Up until the past 3 years, when it came to periods, I was deluded. I believed in order to be a better runner it was better not to have periods than to have them. I was convinced that is was normal to not have periods as an athlete. There was next to no accessible information out there to tell you about the importance of periods to training. Or, if there was, no one seemed to speak about it, especially not at a club level to developing athletes. Due to the lack of education on the subject, I saw periods as a nuisance that would slow me down, interrupt training, and signify that I weighed too much- I was living on another, incredibly unstable planet.
Unfortunately, I learnt the hard way. It took two stress fractures, in the tibia of BOTH my legs, at the same time, to realise that periods signified health, which would allow me to develop into a stronger, and subsequently faster, athlete. As a consequence of not having periods, my bone health suffered. I’m no specialist, and this blog is completely about my own experiences, but I have learnt how vital periods are to my long-term (and short-term) health.
Fast forward three years to today and it is a completely different story. I am not shy, and am in fact proud to say, I have consistently had a period every month for the past 2 years unaided (I’m not on the pill).
It sounds sad, but I genuinely get excited when my period arrives. The heart sinking feeling I used to get is a very far cry from the excitement I now get. I know it is a sign that I am a healthy functioning woman (even if I do look 12!). It allows me to see that I am fuelling myself well alongside training, and my body is coping with the intense activity I am asking it to do.
Learn the signs.
I have also come to know my body and understand why it feels how it does at certain times. Leading up to my period, my legs feel heavier in training, my stomach becomes more sensitive, I can get VERY emotional and my concentration can be all over the place. Rather than beating myself up for my body reacting in these ways, I accept it as a part of me. I used to get angry at these bodily responses, but now I am actually proud and fascinated. I am amazed by my body’s ability to respond in this way, and sometimes be quite predictable (not always!). Whilst I experience these feelings, they are very individual and vary from person to person.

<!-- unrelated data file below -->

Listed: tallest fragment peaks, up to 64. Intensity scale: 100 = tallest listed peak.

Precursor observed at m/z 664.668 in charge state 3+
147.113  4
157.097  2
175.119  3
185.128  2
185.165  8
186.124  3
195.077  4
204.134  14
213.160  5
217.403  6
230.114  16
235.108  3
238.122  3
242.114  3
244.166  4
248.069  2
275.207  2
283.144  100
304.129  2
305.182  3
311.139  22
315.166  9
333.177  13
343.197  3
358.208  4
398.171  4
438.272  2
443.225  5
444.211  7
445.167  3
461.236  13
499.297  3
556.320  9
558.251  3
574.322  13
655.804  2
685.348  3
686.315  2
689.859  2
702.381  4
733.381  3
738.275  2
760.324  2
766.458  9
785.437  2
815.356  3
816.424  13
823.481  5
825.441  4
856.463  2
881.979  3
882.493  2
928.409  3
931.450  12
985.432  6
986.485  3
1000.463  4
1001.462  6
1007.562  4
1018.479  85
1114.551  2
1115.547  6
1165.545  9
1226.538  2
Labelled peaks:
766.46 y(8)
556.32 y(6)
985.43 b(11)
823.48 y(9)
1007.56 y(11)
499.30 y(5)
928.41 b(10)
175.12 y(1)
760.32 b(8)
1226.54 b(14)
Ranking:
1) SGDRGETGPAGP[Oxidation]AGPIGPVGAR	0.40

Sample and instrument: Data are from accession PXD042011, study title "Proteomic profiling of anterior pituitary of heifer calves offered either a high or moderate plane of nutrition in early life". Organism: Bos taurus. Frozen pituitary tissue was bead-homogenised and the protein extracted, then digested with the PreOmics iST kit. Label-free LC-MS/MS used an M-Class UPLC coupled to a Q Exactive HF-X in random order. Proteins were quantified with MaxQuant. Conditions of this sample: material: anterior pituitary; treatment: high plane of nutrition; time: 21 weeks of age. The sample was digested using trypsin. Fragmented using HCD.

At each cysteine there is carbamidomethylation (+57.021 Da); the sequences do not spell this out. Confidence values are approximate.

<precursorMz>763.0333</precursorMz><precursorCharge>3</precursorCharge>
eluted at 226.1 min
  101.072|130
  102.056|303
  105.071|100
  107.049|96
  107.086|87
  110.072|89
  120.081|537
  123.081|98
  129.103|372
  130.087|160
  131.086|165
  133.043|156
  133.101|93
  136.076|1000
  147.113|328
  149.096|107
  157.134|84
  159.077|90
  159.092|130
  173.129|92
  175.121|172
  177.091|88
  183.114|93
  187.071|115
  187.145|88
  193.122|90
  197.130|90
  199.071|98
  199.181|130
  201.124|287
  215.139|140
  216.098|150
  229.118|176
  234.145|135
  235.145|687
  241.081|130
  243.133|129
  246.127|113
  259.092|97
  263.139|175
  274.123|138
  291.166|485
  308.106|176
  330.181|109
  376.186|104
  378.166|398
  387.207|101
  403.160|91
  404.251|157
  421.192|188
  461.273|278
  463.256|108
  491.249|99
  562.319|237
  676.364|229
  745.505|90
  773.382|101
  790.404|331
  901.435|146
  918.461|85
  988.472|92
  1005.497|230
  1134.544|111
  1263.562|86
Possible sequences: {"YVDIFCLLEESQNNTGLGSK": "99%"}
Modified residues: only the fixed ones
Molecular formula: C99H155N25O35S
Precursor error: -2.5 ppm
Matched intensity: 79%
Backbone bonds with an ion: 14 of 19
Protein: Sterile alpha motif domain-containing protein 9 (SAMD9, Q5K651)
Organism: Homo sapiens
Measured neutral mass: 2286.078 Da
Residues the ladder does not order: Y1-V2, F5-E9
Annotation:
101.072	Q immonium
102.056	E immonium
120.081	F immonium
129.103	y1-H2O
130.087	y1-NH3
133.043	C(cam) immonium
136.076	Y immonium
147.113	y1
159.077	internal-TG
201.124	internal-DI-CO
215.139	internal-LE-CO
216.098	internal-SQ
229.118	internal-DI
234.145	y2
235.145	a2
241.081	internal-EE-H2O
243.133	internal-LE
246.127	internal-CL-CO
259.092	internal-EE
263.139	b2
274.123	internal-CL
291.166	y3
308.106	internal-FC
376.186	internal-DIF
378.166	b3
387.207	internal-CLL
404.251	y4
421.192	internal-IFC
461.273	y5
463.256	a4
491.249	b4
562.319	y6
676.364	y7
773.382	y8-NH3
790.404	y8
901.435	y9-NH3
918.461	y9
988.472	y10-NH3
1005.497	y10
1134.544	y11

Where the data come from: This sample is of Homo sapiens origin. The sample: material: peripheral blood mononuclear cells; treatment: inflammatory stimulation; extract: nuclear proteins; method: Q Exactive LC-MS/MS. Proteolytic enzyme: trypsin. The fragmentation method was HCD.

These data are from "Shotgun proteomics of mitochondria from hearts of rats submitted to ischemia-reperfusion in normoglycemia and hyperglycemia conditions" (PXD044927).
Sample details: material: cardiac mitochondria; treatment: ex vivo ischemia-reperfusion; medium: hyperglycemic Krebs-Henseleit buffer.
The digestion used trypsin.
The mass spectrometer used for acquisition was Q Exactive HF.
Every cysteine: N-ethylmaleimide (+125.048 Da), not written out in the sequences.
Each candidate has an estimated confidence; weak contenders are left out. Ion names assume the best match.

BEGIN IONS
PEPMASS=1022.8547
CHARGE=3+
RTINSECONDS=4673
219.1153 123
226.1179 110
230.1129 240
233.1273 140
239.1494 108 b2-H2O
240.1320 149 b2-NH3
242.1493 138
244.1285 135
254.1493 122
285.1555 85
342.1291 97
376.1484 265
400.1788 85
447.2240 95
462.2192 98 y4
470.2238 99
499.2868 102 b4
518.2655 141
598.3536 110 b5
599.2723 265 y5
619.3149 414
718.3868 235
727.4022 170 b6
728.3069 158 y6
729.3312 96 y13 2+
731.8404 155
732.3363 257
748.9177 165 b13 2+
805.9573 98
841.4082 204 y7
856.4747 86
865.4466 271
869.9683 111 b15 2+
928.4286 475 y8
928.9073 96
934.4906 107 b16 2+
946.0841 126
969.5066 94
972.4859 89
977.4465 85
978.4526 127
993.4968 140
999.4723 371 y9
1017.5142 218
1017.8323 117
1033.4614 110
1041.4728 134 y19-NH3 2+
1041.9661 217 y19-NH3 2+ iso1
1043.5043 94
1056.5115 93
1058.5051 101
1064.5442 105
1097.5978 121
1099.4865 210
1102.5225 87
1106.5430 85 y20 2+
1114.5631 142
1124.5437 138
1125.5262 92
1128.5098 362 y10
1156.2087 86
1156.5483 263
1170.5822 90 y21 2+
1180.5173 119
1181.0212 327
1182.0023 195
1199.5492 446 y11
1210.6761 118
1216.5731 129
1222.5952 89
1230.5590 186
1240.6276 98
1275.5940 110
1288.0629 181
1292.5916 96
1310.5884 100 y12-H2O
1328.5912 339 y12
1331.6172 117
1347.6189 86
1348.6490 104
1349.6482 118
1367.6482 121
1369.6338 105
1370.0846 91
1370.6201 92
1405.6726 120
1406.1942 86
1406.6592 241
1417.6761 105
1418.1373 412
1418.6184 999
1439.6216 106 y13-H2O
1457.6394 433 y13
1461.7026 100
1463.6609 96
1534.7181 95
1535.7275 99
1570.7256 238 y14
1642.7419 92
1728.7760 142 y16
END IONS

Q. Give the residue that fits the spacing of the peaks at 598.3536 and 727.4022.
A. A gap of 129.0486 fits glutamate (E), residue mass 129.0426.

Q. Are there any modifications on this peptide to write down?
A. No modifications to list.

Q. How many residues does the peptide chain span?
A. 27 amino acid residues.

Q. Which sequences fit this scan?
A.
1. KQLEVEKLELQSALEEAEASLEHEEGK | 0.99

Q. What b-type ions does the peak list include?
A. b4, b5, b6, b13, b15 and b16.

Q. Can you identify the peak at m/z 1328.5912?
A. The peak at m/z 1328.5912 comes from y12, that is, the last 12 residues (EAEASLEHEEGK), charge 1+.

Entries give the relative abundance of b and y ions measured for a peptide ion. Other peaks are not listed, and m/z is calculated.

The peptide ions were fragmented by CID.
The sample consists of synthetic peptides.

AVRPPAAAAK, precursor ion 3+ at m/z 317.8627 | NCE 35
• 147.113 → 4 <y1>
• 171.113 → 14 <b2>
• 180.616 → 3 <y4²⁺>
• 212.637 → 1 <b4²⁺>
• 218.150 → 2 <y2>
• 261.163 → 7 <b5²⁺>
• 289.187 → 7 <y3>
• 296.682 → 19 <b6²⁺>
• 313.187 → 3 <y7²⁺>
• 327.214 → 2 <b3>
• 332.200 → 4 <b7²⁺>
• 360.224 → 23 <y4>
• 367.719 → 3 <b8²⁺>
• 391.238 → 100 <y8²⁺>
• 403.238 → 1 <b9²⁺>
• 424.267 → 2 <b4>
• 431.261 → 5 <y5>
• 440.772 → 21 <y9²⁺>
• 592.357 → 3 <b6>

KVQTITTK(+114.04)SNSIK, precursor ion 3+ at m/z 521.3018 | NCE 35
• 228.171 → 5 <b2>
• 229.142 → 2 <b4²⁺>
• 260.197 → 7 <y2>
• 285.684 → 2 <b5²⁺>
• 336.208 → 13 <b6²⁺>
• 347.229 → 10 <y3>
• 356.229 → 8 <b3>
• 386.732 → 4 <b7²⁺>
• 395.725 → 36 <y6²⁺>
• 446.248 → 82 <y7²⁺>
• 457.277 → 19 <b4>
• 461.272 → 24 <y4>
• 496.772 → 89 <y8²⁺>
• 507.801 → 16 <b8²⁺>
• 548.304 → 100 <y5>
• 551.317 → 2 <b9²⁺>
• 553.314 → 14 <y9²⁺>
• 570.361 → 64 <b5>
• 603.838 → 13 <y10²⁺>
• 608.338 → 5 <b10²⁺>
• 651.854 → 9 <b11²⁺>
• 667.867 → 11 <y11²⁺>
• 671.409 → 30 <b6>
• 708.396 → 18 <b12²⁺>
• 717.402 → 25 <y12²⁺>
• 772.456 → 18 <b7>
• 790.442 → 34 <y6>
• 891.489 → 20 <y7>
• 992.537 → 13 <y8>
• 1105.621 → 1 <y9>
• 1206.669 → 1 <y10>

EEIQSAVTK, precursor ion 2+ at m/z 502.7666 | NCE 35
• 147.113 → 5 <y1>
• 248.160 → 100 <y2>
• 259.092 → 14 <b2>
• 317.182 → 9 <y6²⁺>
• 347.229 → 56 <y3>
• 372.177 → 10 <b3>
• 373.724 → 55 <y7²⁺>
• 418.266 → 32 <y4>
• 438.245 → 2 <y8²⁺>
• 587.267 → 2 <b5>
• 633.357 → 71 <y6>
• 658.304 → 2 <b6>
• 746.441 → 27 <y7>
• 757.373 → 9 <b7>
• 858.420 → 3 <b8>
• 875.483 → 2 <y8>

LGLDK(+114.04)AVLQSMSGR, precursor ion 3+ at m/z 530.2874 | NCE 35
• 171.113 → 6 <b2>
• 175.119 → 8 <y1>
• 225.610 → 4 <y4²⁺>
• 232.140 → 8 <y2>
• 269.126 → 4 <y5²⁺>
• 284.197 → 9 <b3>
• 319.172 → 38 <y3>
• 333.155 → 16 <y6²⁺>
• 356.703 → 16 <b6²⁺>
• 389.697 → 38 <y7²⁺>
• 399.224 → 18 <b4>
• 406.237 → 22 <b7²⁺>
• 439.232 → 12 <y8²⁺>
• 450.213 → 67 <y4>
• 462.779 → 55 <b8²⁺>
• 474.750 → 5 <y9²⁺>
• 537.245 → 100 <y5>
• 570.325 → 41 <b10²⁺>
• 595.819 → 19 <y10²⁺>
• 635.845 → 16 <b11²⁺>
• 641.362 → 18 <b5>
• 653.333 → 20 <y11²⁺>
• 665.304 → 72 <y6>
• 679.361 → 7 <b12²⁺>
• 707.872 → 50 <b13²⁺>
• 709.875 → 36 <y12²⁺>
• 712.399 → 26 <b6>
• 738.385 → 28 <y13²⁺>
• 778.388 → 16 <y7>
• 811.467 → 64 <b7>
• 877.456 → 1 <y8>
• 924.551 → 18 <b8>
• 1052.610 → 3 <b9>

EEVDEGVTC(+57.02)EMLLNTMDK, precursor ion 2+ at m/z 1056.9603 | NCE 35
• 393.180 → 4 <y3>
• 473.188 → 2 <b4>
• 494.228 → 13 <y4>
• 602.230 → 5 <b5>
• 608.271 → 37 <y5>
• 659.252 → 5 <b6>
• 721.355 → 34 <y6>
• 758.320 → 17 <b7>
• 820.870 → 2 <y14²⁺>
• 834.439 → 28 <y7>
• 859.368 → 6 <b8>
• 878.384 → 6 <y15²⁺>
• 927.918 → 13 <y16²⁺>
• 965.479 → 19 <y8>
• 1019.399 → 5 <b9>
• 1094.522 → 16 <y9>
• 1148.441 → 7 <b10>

About a year ago, I started using the FitrWoman App, and I have found it incredibly insightful. I had no idea about the symptoms I experienced at different times of my cycle or that my legs feeling heavy was even linked to my period, until I started using the FitrWoman app. It has allowed me to understand what my hormones are doing at different times of my cycle, what might be best for my body, and notice patterns in my symptoms.
It was also a tool that allowed me to open up about periods. If there is an app for them, and near enough every woman has them, why aren’t we speaking about them more. I now feel 100 times more comfortable discussing periods than I used to.
This leads perfectly on to my last point. I recently changed coach, and one of the first things he asked me was about my periods. I felt so relieved that he spoke to me about this topic, and it was so refreshing. Periods aren’t something to be ashamed of or hidden away from, and we should feel more confident to speak to our coaches about them. If you have ever worried about approaching the topic with your coach before, you may find it helpful to break the ice. It isn’t an excuse when a session might not go to plan because your body isn’t feeling great, instead it is a valid explanation that your coach should know about.
I am still learning to listen to my body and not beat myself up when the symptoms I am feeling are working against me.
I love to run and I love to write, so I write about running!